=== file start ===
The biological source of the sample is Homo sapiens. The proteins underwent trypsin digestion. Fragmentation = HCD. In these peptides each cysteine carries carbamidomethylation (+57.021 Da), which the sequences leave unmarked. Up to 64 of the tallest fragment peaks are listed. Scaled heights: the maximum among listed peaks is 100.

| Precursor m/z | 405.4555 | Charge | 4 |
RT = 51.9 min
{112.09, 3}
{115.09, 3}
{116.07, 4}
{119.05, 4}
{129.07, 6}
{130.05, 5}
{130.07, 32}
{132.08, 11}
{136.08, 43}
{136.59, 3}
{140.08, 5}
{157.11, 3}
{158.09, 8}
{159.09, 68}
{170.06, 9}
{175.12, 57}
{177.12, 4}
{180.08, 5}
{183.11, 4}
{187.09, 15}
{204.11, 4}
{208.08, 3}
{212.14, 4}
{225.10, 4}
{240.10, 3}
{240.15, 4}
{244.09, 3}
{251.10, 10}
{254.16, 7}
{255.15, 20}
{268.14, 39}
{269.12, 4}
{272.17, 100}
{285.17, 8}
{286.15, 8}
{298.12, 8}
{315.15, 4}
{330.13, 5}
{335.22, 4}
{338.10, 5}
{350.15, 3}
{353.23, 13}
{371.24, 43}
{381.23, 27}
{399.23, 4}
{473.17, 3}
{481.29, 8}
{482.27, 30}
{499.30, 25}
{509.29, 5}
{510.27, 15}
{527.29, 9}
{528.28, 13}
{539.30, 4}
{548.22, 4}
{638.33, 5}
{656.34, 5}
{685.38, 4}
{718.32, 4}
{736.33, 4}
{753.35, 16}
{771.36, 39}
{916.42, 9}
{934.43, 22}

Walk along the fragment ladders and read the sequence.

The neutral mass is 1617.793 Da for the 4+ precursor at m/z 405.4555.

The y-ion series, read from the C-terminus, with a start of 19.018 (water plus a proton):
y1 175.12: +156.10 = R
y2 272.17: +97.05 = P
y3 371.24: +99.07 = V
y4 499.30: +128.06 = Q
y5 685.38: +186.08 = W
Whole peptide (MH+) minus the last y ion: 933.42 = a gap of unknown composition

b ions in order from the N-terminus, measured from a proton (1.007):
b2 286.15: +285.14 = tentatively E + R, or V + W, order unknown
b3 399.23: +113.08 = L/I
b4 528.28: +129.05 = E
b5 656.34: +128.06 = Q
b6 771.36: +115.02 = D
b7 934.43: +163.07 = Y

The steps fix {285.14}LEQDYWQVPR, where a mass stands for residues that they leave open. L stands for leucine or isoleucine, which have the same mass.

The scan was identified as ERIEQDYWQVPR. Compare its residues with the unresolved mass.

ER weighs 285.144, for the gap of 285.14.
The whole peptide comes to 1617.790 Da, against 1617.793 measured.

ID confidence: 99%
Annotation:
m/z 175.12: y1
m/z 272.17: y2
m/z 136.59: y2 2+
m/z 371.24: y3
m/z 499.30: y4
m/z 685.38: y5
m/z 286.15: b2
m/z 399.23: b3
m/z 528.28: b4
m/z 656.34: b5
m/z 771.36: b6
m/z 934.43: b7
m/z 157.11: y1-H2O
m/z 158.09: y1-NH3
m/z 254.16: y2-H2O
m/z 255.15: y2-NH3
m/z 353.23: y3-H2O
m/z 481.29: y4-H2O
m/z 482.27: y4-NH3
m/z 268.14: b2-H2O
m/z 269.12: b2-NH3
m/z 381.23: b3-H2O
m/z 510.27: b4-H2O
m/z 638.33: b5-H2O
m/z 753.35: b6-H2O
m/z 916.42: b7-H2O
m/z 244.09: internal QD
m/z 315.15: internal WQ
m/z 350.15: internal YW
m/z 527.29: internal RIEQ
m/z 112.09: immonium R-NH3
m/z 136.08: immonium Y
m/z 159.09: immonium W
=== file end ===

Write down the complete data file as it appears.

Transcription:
The biological source of the sample is Homo sapiens. The proteins underwent trypsin digestion. Fragmentation = HCD. In these peptides each cysteine carries carbamidomethylation (+57.021 Da), which the sequences leave unmarked. Up to 64 of the tallest fragment peaks are listed. Scaled heights: the maximum among listed peaks is 100.

| Precursor m/z | 405.4555 | Charge | 4 |
RT = 51.9 min
{112.09, 3}
{115.09, 3}
{116.07, 4}
{119.05, 4}
{129.07, 6}
{130.05, 5}
{130.07, 32}
{132.08, 11}
{136.08, 43}
{136.59, 3}
{140.08, 5}
{157.11, 3}
{158.09, 8}
{159.09, 68}
{170.06, 9}
{175.12, 57}
{177.12, 4}
{180.08, 5}
{183.11, 4}
{187.09, 15}
{204.11, 4}
{208.08, 3}
{212.14, 4}
{225.10, 4}
{240.10, 3}
{240.15, 4}
{244.09, 3}
{251.10, 10}
{254.16, 7}
{255.15, 20}
{268.14, 39}
{269.12, 4}
{272.17, 100}
{285.17, 8}
{286.15, 8}
{298.12, 8}
{315.15, 4}
{330.13, 5}
{335.22, 4}
{338.10, 5}
{350.15, 3}
{353.23, 13}
{371.24, 43}
{381.23, 27}
{399.23, 4}
{473.17, 3}
{481.29, 8}
{482.27, 30}
{499.30, 25}
{509.29, 5}
{510.27, 15}
{527.29, 9}
{528.28, 13}
{539.30, 4}
{548.22, 4}
{638.33, 5}
{656.34, 5}
{685.38, 4}
{718.32, 4}
{736.33, 4}
{753.35, 16}
{771.36, 39}
{916.42, 9}
{934.43, 22}

Walk along the fragment ladders and read the sequence.

The neutral mass is 1617.793 Da for the 4+ precursor at m/z 405.4555.

The y-ion series, read from the C-terminus, with a start of 19.018 (water plus a proton):
y1 175.12: +156.10 = R
y2 272.17: +97.05 = P
y3 371.24: +99.07 = V
y4 499.30: +128.06 = Q
y5 685.38: +186.08 = W
Whole peptide (MH+) minus the last y ion: 933.42 = a gap of unknown composition

b ions in order from the N-terminus, measured from a proton (1.007):
b2 286.15: +285.14 = tentatively E + R, or V + W, order unknown
b3 399.23: +113.08 = L/I
b4 528.28: +129.05 = E
b5 656.34: +128.06 = Q
b6 771.36: +115.02 = D
b7 934.43: +163.07 = Y

The steps fix {285.14}LEQDYWQVPR, where a mass stands for residues that they leave open. L stands for leucine or isoleucine, which have the same mass.

The scan was identified as ERIEQDYWQVPR. Compare its residues with the unresolved mass.

ER weighs 285.144, for the gap of 285.14.
The whole peptide comes to 1617.790 Da, against 1617.793 measured.

ID confidence: 99%
Annotation:
m/z 175.12: y1
m/z 272.17: y2
m/z 136.59: y2 2+
m/z 371.24: y3
m/z 499.30: y4
m/z 685.38: y5
m/z 286.15: b2
m/z 399.23: b3
m/z 528.28: b4
m/z 656.34: b5
m/z 771.36: b6
m/z 934.43: b7
m/z 157.11: y1-H2O
m/z 158.09: y1-NH3
m/z 254.16: y2-H2O
m/z 255.15: y2-NH3
m/z 353.23: y3-H2O
m/z 481.29: y4-H2O
m/z 482.27: y4-NH3
m/z 268.14: b2-H2O
m/z 269.12: b2-NH3
m/z 381.23: b3-H2O
m/z 510.27: b4-H2O
m/z 638.33: b5-H2O
m/z 753.35: b6-H2O
m/z 916.42: b7-H2O
m/z 244.09: internal QD
m/z 315.15: internal WQ
m/z 350.15: internal YW
m/z 527.29: internal RIEQ
m/z 112.09: immonium R-NH3
m/z 136.08: immonium Y
m/z 159.09: immonium W